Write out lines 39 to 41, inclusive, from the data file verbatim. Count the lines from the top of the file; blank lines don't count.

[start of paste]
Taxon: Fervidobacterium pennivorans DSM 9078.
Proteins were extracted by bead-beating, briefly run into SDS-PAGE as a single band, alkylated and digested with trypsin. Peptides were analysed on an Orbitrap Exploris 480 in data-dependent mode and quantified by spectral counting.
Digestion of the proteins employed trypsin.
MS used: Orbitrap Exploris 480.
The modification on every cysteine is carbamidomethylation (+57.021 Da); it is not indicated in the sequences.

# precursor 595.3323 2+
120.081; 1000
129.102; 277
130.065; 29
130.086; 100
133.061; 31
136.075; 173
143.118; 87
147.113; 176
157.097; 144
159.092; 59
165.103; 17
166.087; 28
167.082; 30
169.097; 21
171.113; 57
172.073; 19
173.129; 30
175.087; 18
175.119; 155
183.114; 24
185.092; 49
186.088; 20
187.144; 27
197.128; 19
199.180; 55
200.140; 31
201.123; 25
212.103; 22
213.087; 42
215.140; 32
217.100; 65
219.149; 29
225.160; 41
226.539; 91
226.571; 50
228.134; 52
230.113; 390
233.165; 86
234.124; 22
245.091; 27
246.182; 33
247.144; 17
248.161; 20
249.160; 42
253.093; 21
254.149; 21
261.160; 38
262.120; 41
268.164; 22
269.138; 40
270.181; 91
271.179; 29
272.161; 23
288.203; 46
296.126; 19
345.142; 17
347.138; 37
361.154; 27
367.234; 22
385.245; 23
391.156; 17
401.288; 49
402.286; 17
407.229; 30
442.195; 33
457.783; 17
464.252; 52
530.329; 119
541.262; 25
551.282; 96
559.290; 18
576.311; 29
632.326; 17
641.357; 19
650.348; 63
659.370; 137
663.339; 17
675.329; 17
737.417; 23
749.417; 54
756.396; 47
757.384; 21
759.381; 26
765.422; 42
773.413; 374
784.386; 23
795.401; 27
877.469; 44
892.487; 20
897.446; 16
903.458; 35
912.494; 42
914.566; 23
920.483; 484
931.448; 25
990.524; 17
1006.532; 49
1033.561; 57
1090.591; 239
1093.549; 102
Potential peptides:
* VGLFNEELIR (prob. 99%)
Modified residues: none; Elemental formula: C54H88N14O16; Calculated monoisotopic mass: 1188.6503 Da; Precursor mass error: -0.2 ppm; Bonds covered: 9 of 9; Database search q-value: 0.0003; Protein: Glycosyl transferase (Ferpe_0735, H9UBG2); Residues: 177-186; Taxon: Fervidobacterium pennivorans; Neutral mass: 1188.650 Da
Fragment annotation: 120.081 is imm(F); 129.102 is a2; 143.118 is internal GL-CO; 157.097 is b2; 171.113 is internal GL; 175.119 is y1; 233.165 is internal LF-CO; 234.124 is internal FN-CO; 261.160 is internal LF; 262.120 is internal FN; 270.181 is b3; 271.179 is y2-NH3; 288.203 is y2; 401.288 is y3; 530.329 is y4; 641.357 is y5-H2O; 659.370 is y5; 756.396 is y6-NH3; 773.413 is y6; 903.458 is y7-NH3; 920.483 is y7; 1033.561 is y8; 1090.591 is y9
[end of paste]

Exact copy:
225.160; 41
226.539; 91
226.571; 50